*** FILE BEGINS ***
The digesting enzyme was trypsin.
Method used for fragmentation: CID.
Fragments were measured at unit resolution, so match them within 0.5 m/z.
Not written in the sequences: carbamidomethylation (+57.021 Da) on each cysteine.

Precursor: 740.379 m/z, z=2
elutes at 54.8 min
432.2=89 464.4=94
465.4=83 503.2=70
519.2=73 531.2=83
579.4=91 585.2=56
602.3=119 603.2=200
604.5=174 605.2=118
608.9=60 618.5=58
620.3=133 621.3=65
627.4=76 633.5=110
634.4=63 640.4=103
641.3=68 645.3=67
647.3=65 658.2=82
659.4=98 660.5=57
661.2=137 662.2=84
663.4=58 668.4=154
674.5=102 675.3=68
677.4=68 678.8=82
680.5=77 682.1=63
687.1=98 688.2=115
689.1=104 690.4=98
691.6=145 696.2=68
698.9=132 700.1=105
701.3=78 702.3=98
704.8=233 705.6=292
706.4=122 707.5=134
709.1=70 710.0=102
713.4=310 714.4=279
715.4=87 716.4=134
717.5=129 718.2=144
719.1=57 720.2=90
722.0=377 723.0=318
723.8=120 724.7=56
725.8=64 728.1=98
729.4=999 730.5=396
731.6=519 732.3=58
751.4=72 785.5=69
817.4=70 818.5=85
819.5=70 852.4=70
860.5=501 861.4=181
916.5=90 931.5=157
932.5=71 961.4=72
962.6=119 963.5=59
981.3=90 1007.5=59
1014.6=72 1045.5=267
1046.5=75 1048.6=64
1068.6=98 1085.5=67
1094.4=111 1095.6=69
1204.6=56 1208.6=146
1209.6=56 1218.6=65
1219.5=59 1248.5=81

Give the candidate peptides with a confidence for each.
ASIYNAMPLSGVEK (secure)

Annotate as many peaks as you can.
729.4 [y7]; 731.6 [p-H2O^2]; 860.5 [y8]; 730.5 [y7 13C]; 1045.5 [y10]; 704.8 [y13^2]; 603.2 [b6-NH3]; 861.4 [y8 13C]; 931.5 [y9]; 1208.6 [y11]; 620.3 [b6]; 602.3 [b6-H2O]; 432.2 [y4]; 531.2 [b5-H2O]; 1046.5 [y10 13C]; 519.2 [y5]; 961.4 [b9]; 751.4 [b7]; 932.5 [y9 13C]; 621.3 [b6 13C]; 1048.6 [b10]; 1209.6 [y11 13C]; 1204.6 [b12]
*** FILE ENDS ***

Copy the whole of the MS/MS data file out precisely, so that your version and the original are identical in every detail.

The digesting enzyme was trypsin.
Method used for fragmentation: CID.
Fragments were measured at unit resolution, so match them within 0.5 m/z.
Not written in the sequences: carbamidomethylation (+57.021 Da) on each cysteine.

Precursor: 740.379 m/z, z=2
elutes at 54.8 min
432.2=89 464.4=94
465.4=83 503.2=70
519.2=73 531.2=83
579.4=91 585.2=56
602.3=119 603.2=200
604.5=174 605.2=118
608.9=60 618.5=58
620.3=133 621.3=65
627.4=76 633.5=110
634.4=63 640.4=103
641.3=68 645.3=67
647.3=65 658.2=82
659.4=98 660.5=57
661.2=137 662.2=84
663.4=58 668.4=154
674.5=102 675.3=68
677.4=68 678.8=82
680.5=77 682.1=63
687.1=98 688.2=115
689.1=104 690.4=98
691.6=145 696.2=68
698.9=132 700.1=105
701.3=78 702.3=98
704.8=233 705.6=292
706.4=122 707.5=134
709.1=70 710.0=102
713.4=310 714.4=279
715.4=87 716.4=134
717.5=129 718.2=144
719.1=57 720.2=90
722.0=377 723.0=318
723.8=120 724.7=56
725.8=64 728.1=98
729.4=999 730.5=396
731.6=519 732.3=58
751.4=72 785.5=69
817.4=70 818.5=85
819.5=70 852.4=70
860.5=501 861.4=181
916.5=90 931.5=157
932.5=71 961.4=72
962.6=119 963.5=59
981.3=90 1007.5=59
1014.6=72 1045.5=267
1046.5=75 1048.6=64
1068.6=98 1085.5=67
1094.4=111 1095.6=69
1204.6=56 1208.6=146
1209.6=56 1218.6=65
1219.5=59 1248.5=81

Give the candidate peptides with a confidence for each.
ASIYNAMPLSGVEK (secure)

Annotate as many peaks as you can.
729.4 [y7]; 731.6 [p-H2O^2]; 860.5 [y8]; 730.5 [y7 13C]; 1045.5 [y10]; 704.8 [y13^2]; 603.2 [b6-NH3]; 861.4 [y8 13C]; 931.5 [y9]; 1208.6 [y11]; 620.3 [b6]; 602.3 [b6-H2O]; 432.2 [y4]; 531.2 [b5-H2O]; 1046.5 [y10 13C]; 519.2 [y5]; 961.4 [b9]; 751.4 [b7]; 932.5 [y9 13C]; 621.3 [b6 13C]; 1048.6 [b10]; 1209.6 [y11 13C]; 1204.6 [b12]